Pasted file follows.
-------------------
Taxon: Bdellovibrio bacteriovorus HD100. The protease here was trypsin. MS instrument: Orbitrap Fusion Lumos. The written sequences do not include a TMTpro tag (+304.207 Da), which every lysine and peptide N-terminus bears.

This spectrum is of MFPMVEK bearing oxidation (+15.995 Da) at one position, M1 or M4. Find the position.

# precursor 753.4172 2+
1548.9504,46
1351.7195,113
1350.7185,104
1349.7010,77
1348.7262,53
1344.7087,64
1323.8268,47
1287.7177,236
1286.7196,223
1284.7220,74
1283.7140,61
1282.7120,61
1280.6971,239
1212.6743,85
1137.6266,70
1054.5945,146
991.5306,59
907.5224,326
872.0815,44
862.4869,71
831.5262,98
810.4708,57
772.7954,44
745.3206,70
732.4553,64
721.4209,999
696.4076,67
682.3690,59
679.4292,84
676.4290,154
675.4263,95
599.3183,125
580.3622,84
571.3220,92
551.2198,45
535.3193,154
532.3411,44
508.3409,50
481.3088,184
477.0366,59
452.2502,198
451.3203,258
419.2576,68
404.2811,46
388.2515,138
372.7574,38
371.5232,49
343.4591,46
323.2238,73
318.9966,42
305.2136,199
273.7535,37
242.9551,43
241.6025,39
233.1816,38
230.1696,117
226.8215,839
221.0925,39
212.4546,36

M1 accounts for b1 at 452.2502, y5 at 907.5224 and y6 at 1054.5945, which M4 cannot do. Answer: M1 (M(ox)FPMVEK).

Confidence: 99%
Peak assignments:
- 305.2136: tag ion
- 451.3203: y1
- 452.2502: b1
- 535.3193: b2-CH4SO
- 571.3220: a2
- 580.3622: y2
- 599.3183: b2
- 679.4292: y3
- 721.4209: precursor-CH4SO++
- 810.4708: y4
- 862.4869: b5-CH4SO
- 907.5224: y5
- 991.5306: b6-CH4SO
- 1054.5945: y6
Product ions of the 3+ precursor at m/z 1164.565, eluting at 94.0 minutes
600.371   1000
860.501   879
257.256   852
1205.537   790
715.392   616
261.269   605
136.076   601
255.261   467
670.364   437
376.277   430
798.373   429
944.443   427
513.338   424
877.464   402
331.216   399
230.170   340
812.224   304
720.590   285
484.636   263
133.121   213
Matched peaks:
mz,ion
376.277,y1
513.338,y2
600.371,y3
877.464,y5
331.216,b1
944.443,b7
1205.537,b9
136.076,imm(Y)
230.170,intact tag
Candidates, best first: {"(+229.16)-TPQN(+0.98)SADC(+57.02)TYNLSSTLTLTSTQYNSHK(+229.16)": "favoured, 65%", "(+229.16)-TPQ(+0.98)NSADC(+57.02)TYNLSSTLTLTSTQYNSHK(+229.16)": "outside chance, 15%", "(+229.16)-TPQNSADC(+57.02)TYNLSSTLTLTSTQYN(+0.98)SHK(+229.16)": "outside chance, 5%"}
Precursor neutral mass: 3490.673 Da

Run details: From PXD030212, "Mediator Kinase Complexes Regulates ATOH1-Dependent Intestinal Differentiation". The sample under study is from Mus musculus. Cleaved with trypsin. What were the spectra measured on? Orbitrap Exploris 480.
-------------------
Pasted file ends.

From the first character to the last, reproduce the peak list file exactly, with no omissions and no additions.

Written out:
Taxon: Bdellovibrio bacteriovorus HD100. The protease here was trypsin. MS instrument: Orbitrap Fusion Lumos. The written sequences do not include a TMTpro tag (+304.207 Da), which every lysine and peptide N-terminus bears.

This spectrum is of MFPMVEK bearing oxidation (+15.995 Da) at one position, M1 or M4. Find the position.

# precursor 753.4172 2+
1548.9504,46
1351.7195,113
1350.7185,104
1349.7010,77
1348.7262,53
1344.7087,64
1323.8268,47
1287.7177,236
1286.7196,223
1284.7220,74
1283.7140,61
1282.7120,61
1280.6971,239
1212.6743,85
1137.6266,70
1054.5945,146
991.5306,59
907.5224,326
872.0815,44
862.4869,71
831.5262,98
810.4708,57
772.7954,44
745.3206,70
732.4553,64
721.4209,999
696.4076,67
682.3690,59
679.4292,84
676.4290,154
675.4263,95
599.3183,125
580.3622,84
571.3220,92
551.2198,45
535.3193,154
532.3411,44
508.3409,50
481.3088,184
477.0366,59
452.2502,198
451.3203,258
419.2576,68
404.2811,46
388.2515,138
372.7574,38
371.5232,49
343.4591,46
323.2238,73
318.9966,42
305.2136,199
273.7535,37
242.9551,43
241.6025,39
233.1816,38
230.1696,117
226.8215,839
221.0925,39
212.4546,36

M1 accounts for b1 at 452.2502, y5 at 907.5224 and y6 at 1054.5945, which M4 cannot do. Answer: M1 (M(ox)FPMVEK).

Confidence: 99%
Peak assignments:
- 305.2136: tag ion
- 451.3203: y1
- 452.2502: b1
- 535.3193: b2-CH4SO
- 571.3220: a2
- 580.3622: y2
- 599.3183: b2
- 679.4292: y3
- 721.4209: precursor-CH4SO++
- 810.4708: y4
- 862.4869: b5-CH4SO
- 907.5224: y5
- 991.5306: b6-CH4SO
- 1054.5945: y6
Product ions of the 3+ precursor at m/z 1164.565, eluting at 94.0 minutes
600.371   1000
860.501   879
257.256   852
1205.537   790
715.392   616
261.269   605
136.076   601
255.261   467
670.364   437
376.277   430
798.373   429
944.443   427
513.338   424
877.464   402
331.216   399
230.170   340
812.224   304
720.590   285
484.636   263
133.121   213
Matched peaks:
mz,ion
376.277,y1
513.338,y2
600.371,y3
877.464,y5
331.216,b1
944.443,b7
1205.537,b9
136.076,imm(Y)
230.170,intact tag
Candidates, best first: {"(+229.16)-TPQN(+0.98)SADC(+57.02)TYNLSSTLTLTSTQYNSHK(+229.16)": "favoured, 65%", "(+229.16)-TPQ(+0.98)NSADC(+57.02)TYNLSSTLTLTSTQYNSHK(+229.16)": "outside chance, 15%", "(+229.16)-TPQNSADC(+57.02)TYNLSSTLTLTSTQYN(+0.98)SHK(+229.16)": "outside chance, 5%"}
Precursor neutral mass: 3490.673 Da

Run details: From PXD030212, "Mediator Kinase Complexes Regulates ATOH1-Dependent Intestinal Differentiation". The sample under study is from Mus musculus. Cleaved with trypsin. What were the spectra measured on? Orbitrap Exploris 480.